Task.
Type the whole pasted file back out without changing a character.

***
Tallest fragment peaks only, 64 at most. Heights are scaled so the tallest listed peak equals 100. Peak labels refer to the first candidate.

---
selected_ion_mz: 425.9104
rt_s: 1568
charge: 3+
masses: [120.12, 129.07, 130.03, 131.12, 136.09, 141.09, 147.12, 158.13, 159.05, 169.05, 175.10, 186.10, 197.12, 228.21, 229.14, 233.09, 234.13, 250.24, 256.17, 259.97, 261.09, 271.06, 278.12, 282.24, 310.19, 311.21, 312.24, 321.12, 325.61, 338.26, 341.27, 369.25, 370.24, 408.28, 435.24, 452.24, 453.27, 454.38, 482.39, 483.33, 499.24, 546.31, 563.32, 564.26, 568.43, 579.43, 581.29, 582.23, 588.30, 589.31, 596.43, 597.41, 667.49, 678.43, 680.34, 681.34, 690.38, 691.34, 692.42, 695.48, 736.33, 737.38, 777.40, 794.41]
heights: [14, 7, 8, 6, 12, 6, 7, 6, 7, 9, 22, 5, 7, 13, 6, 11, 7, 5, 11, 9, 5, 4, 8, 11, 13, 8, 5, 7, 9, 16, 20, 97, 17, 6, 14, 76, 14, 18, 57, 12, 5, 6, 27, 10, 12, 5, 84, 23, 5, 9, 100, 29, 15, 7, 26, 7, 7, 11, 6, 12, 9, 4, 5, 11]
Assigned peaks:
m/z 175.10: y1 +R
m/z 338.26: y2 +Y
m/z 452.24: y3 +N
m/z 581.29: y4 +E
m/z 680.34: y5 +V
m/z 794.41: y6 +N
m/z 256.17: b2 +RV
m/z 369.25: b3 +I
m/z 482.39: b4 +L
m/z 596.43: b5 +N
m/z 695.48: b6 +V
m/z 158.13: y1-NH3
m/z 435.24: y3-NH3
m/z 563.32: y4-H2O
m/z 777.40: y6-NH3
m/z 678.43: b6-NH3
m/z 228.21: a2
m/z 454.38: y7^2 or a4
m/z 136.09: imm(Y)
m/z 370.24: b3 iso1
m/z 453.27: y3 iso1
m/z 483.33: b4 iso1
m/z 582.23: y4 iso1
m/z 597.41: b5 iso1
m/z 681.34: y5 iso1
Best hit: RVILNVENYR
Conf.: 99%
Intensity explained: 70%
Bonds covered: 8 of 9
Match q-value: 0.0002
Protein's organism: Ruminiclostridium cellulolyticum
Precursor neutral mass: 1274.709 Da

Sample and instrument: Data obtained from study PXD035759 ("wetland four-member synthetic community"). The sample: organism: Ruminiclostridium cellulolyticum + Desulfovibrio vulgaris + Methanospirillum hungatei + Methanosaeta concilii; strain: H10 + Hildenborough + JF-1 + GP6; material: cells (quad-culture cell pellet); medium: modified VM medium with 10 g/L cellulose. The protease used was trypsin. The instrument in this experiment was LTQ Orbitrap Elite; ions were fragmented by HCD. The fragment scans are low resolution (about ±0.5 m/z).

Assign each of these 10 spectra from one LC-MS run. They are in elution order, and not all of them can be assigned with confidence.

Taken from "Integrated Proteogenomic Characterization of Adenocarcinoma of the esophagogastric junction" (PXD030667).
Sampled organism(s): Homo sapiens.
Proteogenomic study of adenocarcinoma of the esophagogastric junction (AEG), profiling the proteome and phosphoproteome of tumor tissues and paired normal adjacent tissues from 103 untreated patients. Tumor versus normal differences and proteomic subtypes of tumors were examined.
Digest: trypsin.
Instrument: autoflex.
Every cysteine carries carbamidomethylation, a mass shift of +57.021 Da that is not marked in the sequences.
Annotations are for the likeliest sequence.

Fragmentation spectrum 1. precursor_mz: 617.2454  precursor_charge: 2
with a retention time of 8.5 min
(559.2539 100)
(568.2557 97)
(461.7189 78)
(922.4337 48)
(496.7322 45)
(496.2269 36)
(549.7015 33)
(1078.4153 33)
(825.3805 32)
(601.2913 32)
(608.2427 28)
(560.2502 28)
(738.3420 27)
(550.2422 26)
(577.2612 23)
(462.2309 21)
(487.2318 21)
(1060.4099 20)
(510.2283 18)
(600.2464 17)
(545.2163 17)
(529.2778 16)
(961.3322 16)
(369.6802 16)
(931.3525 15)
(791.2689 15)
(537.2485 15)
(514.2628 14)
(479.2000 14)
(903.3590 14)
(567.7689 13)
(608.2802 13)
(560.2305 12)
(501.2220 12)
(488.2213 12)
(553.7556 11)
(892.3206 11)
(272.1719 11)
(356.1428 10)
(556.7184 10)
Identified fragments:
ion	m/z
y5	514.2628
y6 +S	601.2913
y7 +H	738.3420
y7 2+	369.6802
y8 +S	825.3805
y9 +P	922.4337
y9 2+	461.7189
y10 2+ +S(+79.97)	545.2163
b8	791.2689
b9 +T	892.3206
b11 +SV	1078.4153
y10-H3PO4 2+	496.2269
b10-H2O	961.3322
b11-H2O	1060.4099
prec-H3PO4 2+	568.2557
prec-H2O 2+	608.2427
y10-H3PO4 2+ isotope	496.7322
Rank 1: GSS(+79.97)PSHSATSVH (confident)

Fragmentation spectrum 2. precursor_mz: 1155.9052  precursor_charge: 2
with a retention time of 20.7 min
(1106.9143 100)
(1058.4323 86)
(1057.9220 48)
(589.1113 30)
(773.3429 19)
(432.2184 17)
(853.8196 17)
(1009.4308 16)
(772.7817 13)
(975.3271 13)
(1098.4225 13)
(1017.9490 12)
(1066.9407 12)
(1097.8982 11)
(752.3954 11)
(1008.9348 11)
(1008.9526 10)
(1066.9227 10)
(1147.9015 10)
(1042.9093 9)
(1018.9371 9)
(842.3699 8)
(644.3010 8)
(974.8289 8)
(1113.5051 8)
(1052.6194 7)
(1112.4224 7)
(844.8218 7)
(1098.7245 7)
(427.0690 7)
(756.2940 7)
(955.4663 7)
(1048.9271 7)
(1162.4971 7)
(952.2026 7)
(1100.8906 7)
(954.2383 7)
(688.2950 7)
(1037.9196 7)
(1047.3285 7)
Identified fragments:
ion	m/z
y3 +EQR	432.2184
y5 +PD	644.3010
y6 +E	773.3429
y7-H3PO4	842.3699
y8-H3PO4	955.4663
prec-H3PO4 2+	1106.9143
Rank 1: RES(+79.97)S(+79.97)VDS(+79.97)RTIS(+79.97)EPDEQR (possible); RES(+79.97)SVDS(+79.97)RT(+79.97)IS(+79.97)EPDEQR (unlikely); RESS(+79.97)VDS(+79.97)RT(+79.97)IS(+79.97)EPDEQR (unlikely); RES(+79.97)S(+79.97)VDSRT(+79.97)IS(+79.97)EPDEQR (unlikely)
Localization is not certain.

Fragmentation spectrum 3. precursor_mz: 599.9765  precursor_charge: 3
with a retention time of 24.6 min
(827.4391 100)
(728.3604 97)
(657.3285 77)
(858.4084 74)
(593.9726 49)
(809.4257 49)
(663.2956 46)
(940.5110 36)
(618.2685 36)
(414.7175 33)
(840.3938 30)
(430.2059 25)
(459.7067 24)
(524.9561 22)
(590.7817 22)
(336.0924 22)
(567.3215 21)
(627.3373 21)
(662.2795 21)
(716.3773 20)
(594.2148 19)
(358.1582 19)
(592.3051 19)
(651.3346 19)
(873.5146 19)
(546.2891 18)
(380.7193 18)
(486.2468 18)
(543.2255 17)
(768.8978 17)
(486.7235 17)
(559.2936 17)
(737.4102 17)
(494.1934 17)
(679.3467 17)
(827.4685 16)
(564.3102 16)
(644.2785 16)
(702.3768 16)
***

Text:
Tallest fragment peaks only, 64 at most. Heights are scaled so the tallest listed peak equals 100. Peak labels refer to the first candidate.

---
selected_ion_mz: 425.9104
rt_s: 1568
charge: 3+
masses: [120.12, 129.07, 130.03, 131.12, 136.09, 141.09, 147.12, 158.13, 159.05, 169.05, 175.10, 186.10, 197.12, 228.21, 229.14, 233.09, 234.13, 250.24, 256.17, 259.97, 261.09, 271.06, 278.12, 282.24, 310.19, 311.21, 312.24, 321.12, 325.61, 338.26, 341.27, 369.25, 370.24, 408.28, 435.24, 452.24, 453.27, 454.38, 482.39, 483.33, 499.24, 546.31, 563.32, 564.26, 568.43, 579.43, 581.29, 582.23, 588.30, 589.31, 596.43, 597.41, 667.49, 678.43, 680.34, 681.34, 690.38, 691.34, 692.42, 695.48, 736.33, 737.38, 777.40, 794.41]
heights: [14, 7, 8, 6, 12, 6, 7, 6, 7, 9, 22, 5, 7, 13, 6, 11, 7, 5, 11, 9, 5, 4, 8, 11, 13, 8, 5, 7, 9, 16, 20, 97, 17, 6, 14, 76, 14, 18, 57, 12, 5, 6, 27, 10, 12, 5, 84, 23, 5, 9, 100, 29, 15, 7, 26, 7, 7, 11, 6, 12, 9, 4, 5, 11]
Assigned peaks:
m/z 175.10: y1 +R
m/z 338.26: y2 +Y
m/z 452.24: y3 +N
m/z 581.29: y4 +E
m/z 680.34: y5 +V
m/z 794.41: y6 +N
m/z 256.17: b2 +RV
m/z 369.25: b3 +I
m/z 482.39: b4 +L
m/z 596.43: b5 +N
m/z 695.48: b6 +V
m/z 158.13: y1-NH3
m/z 435.24: y3-NH3
m/z 563.32: y4-H2O
m/z 777.40: y6-NH3
m/z 678.43: b6-NH3
m/z 228.21: a2
m/z 454.38: y7^2 or a4
m/z 136.09: imm(Y)
m/z 370.24: b3 iso1
m/z 453.27: y3 iso1
m/z 483.33: b4 iso1
m/z 582.23: y4 iso1
m/z 597.41: b5 iso1
m/z 681.34: y5 iso1
Best hit: RVILNVENYR
Conf.: 99%
Intensity explained: 70%
Bonds covered: 8 of 9
Match q-value: 0.0002
Protein's organism: Ruminiclostridium cellulolyticum
Precursor neutral mass: 1274.709 Da

Sample and instrument: Data obtained from study PXD035759 ("wetland four-member synthetic community"). The sample: organism: Ruminiclostridium cellulolyticum + Desulfovibrio vulgaris + Methanospirillum hungatei + Methanosaeta concilii; strain: H10 + Hildenborough + JF-1 + GP6; material: cells (quad-culture cell pellet); medium: modified VM medium with 10 g/L cellulose. The protease used was trypsin. The instrument in this experiment was LTQ Orbitrap Elite; ions were fragmented by HCD. The fragment scans are low resolution (about ±0.5 m/z).

Assign each of these 10 spectra from one LC-MS run. They are in elution order, and not all of them can be assigned with confidence.

Taken from "Integrated Proteogenomic Characterization of Adenocarcinoma of the esophagogastric junction" (PXD030667).
Sampled organism(s): Homo sapiens.
Proteogenomic study of adenocarcinoma of the esophagogastric junction (AEG), profiling the proteome and phosphoproteome of tumor tissues and paired normal adjacent tissues from 103 untreated patients. Tumor versus normal differences and proteomic subtypes of tumors were examined.
Digest: trypsin.
Instrument: autoflex.
Every cysteine carries carbamidomethylation, a mass shift of +57.021 Da that is not marked in the sequences.
Annotations are for the likeliest sequence.

Fragmentation spectrum 1. precursor_mz: 617.2454  precursor_charge: 2
with a retention time of 8.5 min
(559.2539 100)
(568.2557 97)
(461.7189 78)
(922.4337 48)
(496.7322 45)
(496.2269 36)
(549.7015 33)
(1078.4153 33)
(825.3805 32)
(601.2913 32)
(608.2427 28)
(560.2502 28)
(738.3420 27)
(550.2422 26)
(577.2612 23)
(462.2309 21)
(487.2318 21)
(1060.4099 20)
(510.2283 18)
(600.2464 17)
(545.2163 17)
(529.2778 16)
(961.3322 16)
(369.6802 16)
(931.3525 15)
(791.2689 15)
(537.2485 15)
(514.2628 14)
(479.2000 14)
(903.3590 14)
(567.7689 13)
(608.2802 13)
(560.2305 12)
(501.2220 12)
(488.2213 12)
(553.7556 11)
(892.3206 11)
(272.1719 11)
(356.1428 10)
(556.7184 10)
Identified fragments:
ion	m/z
y5	514.2628
y6 +S	601.2913
y7 +H	738.3420
y7 2+	369.6802
y8 +S	825.3805
y9 +P	922.4337
y9 2+	461.7189
y10 2+ +S(+79.97)	545.2163
b8	791.2689
b9 +T	892.3206
b11 +SV	1078.4153
y10-H3PO4 2+	496.2269
b10-H2O	961.3322
b11-H2O	1060.4099
prec-H3PO4 2+	568.2557
prec-H2O 2+	608.2427
y10-H3PO4 2+ isotope	496.7322
Rank 1: GSS(+79.97)PSHSATSVH (confident)

Fragmentation spectrum 2. precursor_mz: 1155.9052  precursor_charge: 2
with a retention time of 20.7 min
(1106.9143 100)
(1058.4323 86)
(1057.9220 48)
(589.1113 30)
(773.3429 19)
(432.2184 17)
(853.8196 17)
(1009.4308 16)
(772.7817 13)
(975.3271 13)
(1098.4225 13)
(1017.9490 12)
(1066.9407 12)
(1097.8982 11)
(752.3954 11)
(1008.9348 11)
(1008.9526 10)
(1066.9227 10)
(1147.9015 10)
(1042.9093 9)
(1018.9371 9)
(842.3699 8)
(644.3010 8)
(974.8289 8)
(1113.5051 8)
(1052.6194 7)
(1112.4224 7)
(844.8218 7)
(1098.7245 7)
(427.0690 7)
(756.2940 7)
(955.4663 7)
(1048.9271 7)
(1162.4971 7)
(952.2026 7)
(1100.8906 7)
(954.2383 7)
(688.2950 7)
(1037.9196 7)
(1047.3285 7)
Identified fragments:
ion	m/z
y3 +EQR	432.2184
y5 +PD	644.3010
y6 +E	773.3429
y7-H3PO4	842.3699
y8-H3PO4	955.4663
prec-H3PO4 2+	1106.9143
Rank 1: RES(+79.97)S(+79.97)VDS(+79.97)RTIS(+79.97)EPDEQR (possible); RES(+79.97)SVDS(+79.97)RT(+79.97)IS(+79.97)EPDEQR (unlikely); RESS(+79.97)VDS(+79.97)RT(+79.97)IS(+79.97)EPDEQR (unlikely); RES(+79.97)S(+79.97)VDSRT(+79.97)IS(+79.97)EPDEQR (unlikely)
Localization is not certain.

Fragmentation spectrum 3. precursor_mz: 599.9765  precursor_charge: 3
with a retention time of 24.6 min
(827.4391 100)
(728.3604 97)
(657.3285 77)
(858.4084 74)
(593.9726 49)
(809.4257 49)
(663.2956 46)
(940.5110 36)
(618.2685 36)
(414.7175 33)
(840.3938 30)
(430.2059 25)
(459.7067 24)
(524.9561 22)
(590.7817 22)
(336.0924 22)
(567.3215 21)
(627.3373 21)
(662.2795 21)
(716.3773 20)
(594.2148 19)
(358.1582 19)
(592.3051 19)
(651.3346 19)
(873.5146 19)
(546.2891 18)
(380.7193 18)
(486.2468 18)
(543.2255 17)
(768.8978 17)
(486.7235 17)
(559.2936 17)
(737.4102 17)
(494.1934 17)
(679.3467 17)
(827.4685 16)
(564.3102 16)
(644.2785 16)
(702.3768 16)